I’ve bought an Intel NUC and configured it with a 2.5” SATA SSD and a M2 SATA also, both with 1Tb, to be able to do RAID1.
I’ve read a lot about fake RAID with motherboard (using Intel Rapid Storage Technology) and the own software Linux RAID. I’m trying to choose the best and do it right, but a lot of questions arrive:
Firstly, trying to decide what method to use, seems like years ago is when fake RAID was working very badly. I read that today is very different. What do you think? Is it still better to use Linux software RAID?
I believe that using fake RAID, if the motherboard fails, you could lose all? That would be a big disadvantage.
Yesterday, I tried to install Ubuntu Server 20.04 and using software Linux RAID. I read that I must configure in BIOS AHCI, but with this option I can’t create the RAID later in the Ubuntu installer settings. So I had to choose RAID option in motherboard. Later. I was able to create the RAID in Ubuntu installer.
Doing at this way, I’m using now motherboard RAID or Linux? Is it bad that I didn’t choose AHCI?
I ask because I didn’t set the RAID thru the Intel RST dashboard, but not sure if having selected RAID instead of AHCI can bring problems.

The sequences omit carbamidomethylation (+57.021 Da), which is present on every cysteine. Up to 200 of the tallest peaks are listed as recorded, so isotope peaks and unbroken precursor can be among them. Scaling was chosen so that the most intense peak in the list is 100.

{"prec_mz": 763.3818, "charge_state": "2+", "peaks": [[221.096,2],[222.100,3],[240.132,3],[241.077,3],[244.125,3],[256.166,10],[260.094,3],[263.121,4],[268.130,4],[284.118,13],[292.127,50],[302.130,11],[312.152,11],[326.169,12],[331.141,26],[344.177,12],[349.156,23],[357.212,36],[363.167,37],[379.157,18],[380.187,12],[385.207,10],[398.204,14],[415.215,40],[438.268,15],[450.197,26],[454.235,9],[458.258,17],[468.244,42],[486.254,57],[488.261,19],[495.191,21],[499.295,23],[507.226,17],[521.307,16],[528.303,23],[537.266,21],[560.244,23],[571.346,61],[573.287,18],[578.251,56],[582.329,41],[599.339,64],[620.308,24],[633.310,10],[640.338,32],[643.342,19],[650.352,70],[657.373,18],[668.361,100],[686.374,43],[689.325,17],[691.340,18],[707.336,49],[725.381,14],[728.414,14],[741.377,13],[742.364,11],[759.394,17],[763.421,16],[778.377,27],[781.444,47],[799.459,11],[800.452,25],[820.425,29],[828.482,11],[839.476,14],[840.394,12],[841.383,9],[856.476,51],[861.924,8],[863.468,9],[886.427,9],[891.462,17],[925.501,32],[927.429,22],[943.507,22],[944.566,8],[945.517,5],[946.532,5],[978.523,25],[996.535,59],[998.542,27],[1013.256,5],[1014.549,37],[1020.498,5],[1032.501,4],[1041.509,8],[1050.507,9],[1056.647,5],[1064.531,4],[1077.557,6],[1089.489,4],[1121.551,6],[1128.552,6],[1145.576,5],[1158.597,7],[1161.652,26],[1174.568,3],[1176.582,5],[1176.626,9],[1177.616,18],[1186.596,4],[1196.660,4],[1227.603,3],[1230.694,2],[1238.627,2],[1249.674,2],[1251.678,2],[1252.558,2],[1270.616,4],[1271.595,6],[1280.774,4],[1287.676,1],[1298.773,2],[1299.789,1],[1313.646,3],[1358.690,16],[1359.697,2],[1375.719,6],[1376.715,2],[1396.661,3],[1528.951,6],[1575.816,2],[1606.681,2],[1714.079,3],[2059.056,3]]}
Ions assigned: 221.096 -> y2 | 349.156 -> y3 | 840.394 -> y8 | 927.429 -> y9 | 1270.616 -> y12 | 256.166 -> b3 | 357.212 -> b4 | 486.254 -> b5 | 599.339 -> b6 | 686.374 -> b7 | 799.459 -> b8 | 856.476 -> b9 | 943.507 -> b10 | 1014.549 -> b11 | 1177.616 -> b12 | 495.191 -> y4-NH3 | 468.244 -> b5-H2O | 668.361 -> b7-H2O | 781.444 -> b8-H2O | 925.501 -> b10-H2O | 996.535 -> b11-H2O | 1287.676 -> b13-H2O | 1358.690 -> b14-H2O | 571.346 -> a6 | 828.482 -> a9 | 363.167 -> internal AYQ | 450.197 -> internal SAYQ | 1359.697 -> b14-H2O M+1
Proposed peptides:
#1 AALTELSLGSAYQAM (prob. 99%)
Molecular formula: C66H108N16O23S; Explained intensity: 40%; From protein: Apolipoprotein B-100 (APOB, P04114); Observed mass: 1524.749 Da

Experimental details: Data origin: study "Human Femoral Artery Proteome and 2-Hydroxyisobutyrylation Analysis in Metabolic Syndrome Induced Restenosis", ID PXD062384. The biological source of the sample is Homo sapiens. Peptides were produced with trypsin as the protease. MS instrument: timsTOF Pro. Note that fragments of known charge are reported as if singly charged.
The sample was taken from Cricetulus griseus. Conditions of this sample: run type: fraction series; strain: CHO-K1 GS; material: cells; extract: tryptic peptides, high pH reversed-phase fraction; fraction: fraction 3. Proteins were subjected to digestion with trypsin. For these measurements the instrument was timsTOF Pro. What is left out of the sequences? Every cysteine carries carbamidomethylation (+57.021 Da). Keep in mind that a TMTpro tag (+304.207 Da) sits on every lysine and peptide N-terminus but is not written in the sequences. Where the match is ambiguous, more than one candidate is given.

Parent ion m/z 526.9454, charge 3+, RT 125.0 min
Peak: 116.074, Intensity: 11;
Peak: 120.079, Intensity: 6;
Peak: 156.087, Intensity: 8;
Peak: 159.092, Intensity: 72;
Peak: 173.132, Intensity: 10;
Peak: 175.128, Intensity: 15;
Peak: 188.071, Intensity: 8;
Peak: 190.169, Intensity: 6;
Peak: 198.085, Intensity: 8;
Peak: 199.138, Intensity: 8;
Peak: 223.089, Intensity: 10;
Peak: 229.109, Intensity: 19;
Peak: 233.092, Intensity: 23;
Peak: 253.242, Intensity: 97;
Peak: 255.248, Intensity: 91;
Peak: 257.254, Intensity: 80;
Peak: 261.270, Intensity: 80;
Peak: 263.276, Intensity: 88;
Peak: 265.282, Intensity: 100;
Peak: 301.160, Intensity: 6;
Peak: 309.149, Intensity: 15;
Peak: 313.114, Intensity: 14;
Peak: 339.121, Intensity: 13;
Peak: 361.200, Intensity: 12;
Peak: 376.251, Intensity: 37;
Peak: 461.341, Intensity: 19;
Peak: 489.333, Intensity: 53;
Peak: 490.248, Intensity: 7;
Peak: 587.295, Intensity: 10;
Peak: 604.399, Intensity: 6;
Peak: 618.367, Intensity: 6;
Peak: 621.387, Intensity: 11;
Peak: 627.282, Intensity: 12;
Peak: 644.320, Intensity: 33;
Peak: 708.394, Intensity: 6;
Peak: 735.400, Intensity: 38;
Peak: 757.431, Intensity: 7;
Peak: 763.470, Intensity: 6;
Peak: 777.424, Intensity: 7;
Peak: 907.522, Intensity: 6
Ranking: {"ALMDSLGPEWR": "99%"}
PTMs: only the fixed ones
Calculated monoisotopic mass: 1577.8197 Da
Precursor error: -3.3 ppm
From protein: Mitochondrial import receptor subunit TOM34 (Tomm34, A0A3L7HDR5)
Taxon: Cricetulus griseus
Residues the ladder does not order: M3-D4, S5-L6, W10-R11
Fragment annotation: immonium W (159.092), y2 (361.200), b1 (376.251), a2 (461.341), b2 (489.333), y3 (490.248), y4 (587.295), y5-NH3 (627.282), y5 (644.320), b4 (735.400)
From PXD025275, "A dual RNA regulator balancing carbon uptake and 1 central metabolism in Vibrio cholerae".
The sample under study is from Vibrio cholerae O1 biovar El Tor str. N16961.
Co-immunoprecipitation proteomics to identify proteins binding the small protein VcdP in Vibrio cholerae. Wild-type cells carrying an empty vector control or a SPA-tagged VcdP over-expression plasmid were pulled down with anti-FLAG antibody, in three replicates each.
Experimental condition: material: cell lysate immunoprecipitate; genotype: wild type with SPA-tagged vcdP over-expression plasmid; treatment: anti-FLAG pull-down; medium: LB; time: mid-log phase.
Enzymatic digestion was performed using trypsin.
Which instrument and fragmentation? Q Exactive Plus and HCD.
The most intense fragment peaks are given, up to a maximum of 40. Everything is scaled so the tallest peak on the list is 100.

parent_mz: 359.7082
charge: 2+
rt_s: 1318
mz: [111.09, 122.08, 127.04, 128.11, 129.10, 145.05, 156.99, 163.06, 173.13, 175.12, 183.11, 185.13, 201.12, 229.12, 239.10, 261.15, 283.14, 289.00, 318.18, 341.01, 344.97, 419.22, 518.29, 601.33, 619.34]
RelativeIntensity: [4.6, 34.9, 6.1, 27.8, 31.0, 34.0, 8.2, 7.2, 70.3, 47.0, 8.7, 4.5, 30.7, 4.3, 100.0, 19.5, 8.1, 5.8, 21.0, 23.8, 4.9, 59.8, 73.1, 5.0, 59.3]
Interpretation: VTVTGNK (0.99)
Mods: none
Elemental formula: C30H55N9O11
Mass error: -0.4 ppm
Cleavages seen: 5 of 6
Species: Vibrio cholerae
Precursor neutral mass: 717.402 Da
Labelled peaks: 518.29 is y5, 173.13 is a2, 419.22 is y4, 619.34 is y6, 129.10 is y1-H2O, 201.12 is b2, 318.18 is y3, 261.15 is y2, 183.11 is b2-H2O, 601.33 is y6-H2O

4. When creating the RAID in Linux, if I check both disks, it says “no enough space or available space/volume for boot unit” or something like that. I read that I can use a USB stick to create the boot there, and that’s what I did.
It went well, but now I always need to have that USB plugged in to be able to start the server. Can’t this be done without have to use a USB?
I tried to make a little 512Mb partition in both SSD and format the rest of the space to use them for the RAId, but the “create RAID” option is disabled as soon as I create partitions. I only can do it if I leave the disks unpartitioned...
5. Is there any advantage of use that USB stick as boot loader? In case of a SSD failure or something like that? Not sure if one of a SSD fails if I’m able to boot it or I’d need an external boot like this USB stick.
Sorry for so many questions, but it’s a very complex process for a noob user.